Mars Has A Sweet Tooth For Nostalgia, Brings Back Opal Fruits

by Rudy Sanchez on 02/13/2020 | 3 Minute Read

Starburst, the chewy, juicy fruit-flavored taffy-like candy, wasn’t always known as such. When the snack debuted in 1960, Mars called them Opal Fruits as the result of a naming contest. It would be known as such in the UK and Ireland until 1998, when they changed the name to match its American counterpart, much to the dismay of fans. It’s not difficult to understand why; candy evokes happier times, childhood memories, and that sweet sugary rush can bring unbridled joy. 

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Well, the folks at Mars are giving the UK and Ireland a hefty dose of sentimentality by bringing back the Opal Fruits brand out of the corporate vault for a limited time.

Nostalgia is a powerful force, one that can anchor our existence and remind us of happier times. Wielding such power takes a certain deftness and understanding that memories, even fond ones, change; they are not just screenshots of our consciousness captured, archived, and preserved in an immutable state. 

For Opal Fruits, agency Straight Forward Design went beyond replicating a vintage scheme and instead used nostalgia to inform a new design evocative of the past without being the past.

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“When much-loved brands like Opal Fruits disappear, they leave people wanting," says Mike Foster, creative director and founder of Straight Forward Design. "People miss them, and bringing them back carries a certain weight of responsibility. You’ve got to do it properly if you are going to fully reconnect with the original consumers as well as draw in new ones."

“Nostalgia is interesting, because perceived and actual memories are two different things, and people are drawn to one particular iteration," Mike adds. "The task for the designer is to marry all these factors and come up with a brand and packaging identity that works for today and is universally reminiscent of the past."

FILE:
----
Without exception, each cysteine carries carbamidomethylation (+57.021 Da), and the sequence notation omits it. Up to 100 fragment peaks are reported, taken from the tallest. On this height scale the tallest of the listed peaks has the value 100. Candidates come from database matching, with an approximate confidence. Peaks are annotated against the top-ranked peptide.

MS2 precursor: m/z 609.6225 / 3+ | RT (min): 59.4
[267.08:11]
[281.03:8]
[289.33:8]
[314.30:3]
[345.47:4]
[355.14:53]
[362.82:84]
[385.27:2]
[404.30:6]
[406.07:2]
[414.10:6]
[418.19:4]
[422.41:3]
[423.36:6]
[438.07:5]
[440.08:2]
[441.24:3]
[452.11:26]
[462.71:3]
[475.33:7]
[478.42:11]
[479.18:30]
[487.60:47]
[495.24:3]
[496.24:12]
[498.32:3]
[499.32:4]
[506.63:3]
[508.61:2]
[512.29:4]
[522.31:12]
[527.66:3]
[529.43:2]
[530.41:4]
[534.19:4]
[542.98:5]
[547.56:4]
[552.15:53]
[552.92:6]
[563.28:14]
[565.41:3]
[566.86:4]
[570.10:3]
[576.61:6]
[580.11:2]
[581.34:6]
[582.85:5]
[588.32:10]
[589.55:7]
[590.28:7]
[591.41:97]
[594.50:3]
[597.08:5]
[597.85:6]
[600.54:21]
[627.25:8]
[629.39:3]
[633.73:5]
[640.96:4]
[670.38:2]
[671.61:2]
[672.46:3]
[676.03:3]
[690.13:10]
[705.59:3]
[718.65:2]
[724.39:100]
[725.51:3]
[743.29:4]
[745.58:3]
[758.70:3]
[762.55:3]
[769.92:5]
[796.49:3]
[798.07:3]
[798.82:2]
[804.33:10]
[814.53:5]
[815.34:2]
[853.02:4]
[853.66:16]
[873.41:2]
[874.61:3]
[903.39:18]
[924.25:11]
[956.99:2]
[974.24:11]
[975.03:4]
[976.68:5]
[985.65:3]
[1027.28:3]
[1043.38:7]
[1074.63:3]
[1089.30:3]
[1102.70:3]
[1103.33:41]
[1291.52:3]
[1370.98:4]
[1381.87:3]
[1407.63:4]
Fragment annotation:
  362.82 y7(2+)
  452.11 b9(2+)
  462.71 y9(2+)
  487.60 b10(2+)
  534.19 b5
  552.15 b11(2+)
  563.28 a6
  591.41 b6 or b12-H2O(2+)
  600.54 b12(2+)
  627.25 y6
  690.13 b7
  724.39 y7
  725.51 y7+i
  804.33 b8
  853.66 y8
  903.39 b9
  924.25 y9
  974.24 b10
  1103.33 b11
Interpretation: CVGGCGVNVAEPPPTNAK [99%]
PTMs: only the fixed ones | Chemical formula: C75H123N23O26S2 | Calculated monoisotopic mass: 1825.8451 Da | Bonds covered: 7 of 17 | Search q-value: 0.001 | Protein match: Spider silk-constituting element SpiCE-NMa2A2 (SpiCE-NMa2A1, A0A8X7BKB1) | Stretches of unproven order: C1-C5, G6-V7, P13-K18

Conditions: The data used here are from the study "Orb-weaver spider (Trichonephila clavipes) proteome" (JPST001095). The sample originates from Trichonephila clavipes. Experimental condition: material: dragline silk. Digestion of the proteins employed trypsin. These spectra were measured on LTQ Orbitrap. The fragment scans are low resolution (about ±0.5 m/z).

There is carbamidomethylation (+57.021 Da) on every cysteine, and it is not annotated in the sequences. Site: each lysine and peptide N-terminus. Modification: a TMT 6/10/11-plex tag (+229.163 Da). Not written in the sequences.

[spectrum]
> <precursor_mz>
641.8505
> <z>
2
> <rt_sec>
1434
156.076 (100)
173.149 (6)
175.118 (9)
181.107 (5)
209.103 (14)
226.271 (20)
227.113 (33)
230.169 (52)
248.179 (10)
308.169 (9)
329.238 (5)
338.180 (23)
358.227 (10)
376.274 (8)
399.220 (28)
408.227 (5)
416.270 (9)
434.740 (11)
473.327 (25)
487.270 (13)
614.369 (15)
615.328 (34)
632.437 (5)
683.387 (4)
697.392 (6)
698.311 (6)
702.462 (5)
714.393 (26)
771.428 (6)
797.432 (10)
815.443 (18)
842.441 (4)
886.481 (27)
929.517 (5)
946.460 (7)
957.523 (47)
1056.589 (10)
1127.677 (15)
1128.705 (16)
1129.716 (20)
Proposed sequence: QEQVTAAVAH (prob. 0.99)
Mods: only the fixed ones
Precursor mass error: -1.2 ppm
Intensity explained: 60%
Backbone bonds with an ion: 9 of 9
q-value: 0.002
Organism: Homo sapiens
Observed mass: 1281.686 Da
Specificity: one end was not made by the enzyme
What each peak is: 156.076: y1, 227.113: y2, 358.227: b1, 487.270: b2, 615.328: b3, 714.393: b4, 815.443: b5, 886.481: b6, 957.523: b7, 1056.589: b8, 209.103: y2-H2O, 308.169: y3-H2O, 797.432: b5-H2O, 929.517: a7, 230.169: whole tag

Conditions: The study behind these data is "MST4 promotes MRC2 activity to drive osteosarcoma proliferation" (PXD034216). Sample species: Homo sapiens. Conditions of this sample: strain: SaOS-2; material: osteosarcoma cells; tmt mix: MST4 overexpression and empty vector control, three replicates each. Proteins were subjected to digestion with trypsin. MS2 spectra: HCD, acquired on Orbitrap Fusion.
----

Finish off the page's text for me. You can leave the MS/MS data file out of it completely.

Straight Forward Design dove into print and TV commercials from the past, as digital files of previous designs no longer exist. But they also made sure to understand what Opal Fruits meant to consumers, making sure to hit those nostalgic notes just right. Straight Forward Design then worked with typographer David Bateman and illustrator Simon Critchley to create the new packaging and visuals. The result is something that speaks to the past in a way that a broad range of fans, including youngsters that have only known the candy as Starbursts, can appreciate and understand.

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The colors are bright, and the typography is bold-it’s definitely vintage but also timeless. The fruit illustrations not only scream flavor and juiciness but are also reminiscent of the past, although not any specific point in time.

“Mars doesn’t own Opal Fruits,” says Mike. “The people who love them do. To get the design absolutely right, we needed to immerse [ourselves into] the archive to find the right solution to transport people back to their youth. It also creates an opportunity for Mars to reach new consumers as parents introduce their kids to the sweets they loved in their youth.”

The limited-edition packages of Opal Fruits, which include the original flavor lineup, will debut exclusively in Pound Town stores in early March, with broader availability starting in early May.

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